Politik, Kultur, Geschichte, Wirtschaft, Internet und andere Aspekte über den Süd-Kaukasus // Politic, Culture, History, Economy, Internet And Other Aspects About South-Caucasus // Re-Blogged & Posted By Ralph Hälbig
Sunday, August 31, 2014
BOOK-REVIEW: A Tangled Path to Europe. Written by Dustin Gilbreath (neweasterneurope.eu)
(neweasterneurope.eu) Review of Bittersweet Europe. Albanian and Georgian Discourses on Europe, 1878-2008. By: Adrian Brisku. Publisher: Berghahn Books, August 2013.
Since independence, Georgia has been on what has often looked like a quixotic quest towards joining the EU. Multiple wars, a resurgent Russia, breakaway territories and a consistently difficult economic situation which has gone through hyper-inflation and has had consistently high unemployment and underemployment over the last 25 years must, at the minimum, make prospects for EU integration seem distant at best to many in Brussels. Yet, with the recent signingof the Association Agreement with the European Union on June 27th 2014, Georgia is closer to its European dreams than ever. Remembering that the EuroMaiden protests, which were the match to the powder keg igniting the Ukraine Crisis, were set off by former Ukrainian president Viktor Yanukovych’s failure to sign an association agreement that would have brought Ukraine closer to Europe and considering the historical ambivalence among elites in Albania and Georgia towards Europe over the course of the last 130 years, there could not be a more important time for academics, policymakers and journalists working on the Eurasian region to read Adrian Brisku’s Bittersweet Europe.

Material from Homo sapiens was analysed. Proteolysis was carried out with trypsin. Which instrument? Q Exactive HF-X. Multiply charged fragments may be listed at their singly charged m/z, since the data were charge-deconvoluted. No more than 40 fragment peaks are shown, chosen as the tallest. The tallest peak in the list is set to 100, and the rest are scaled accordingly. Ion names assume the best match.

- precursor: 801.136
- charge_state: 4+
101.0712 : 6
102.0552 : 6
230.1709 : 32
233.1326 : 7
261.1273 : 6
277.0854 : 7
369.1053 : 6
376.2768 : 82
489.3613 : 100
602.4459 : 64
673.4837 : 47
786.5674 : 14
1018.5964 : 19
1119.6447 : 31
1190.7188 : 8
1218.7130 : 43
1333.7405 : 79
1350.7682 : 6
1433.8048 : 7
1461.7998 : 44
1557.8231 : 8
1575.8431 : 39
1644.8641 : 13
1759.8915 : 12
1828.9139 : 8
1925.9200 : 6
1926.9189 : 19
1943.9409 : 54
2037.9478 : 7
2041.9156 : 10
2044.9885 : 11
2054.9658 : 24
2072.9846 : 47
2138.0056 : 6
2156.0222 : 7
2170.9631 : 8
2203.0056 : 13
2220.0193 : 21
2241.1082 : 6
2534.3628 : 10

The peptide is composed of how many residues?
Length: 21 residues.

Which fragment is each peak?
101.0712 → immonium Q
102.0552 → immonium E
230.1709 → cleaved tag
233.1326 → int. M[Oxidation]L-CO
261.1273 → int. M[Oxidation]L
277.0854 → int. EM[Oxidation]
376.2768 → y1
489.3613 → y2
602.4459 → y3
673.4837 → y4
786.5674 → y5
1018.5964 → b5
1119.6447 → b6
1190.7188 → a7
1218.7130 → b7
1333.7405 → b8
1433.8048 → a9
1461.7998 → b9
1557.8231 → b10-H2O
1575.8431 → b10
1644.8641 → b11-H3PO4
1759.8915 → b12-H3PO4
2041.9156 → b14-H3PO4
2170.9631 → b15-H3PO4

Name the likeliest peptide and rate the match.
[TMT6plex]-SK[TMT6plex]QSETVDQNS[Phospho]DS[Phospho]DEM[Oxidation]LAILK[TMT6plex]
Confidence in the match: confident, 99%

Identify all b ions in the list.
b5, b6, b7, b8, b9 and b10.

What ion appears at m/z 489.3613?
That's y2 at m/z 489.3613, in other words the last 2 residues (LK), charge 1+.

Brisku skillfully disentangles the often competing webs of discourse on Europe coming out of Georgia over the past 130 years. The book simultaneously decentres Caucasus watchers’ purview through placing Georgian discourse on Europe in a comparative perspective with Albania’s conversations on Europe over the same period. Furthermore, by implanting the conversation in broader pan-European historical frames, the author provides valuable insight into how Georgia’s relationship to Europe has been conditioned historically.
Since the Russian imperial period, discourse on Europe has been mixed, but one of the most important points of contention in Georgia has been whether the country would “look West” on its own or look north to Russia in order to look West to what Brisku describes as the “triadic Europe.” The triadic Europe which Brisku refers to is Europe “as geopolitically important; as a torchbearer of progress; and as the symbol of civilisation and high culture”. This distinction is valuable in that it lends an understanding to the often confounding claims of Europeanness from Georgian elites due to its ambiguous geographical location on the crossroads of Europe and Asia and the sometimes questionable reasoning behind such claims by providing the polysemous meaning of Europe in Georgia.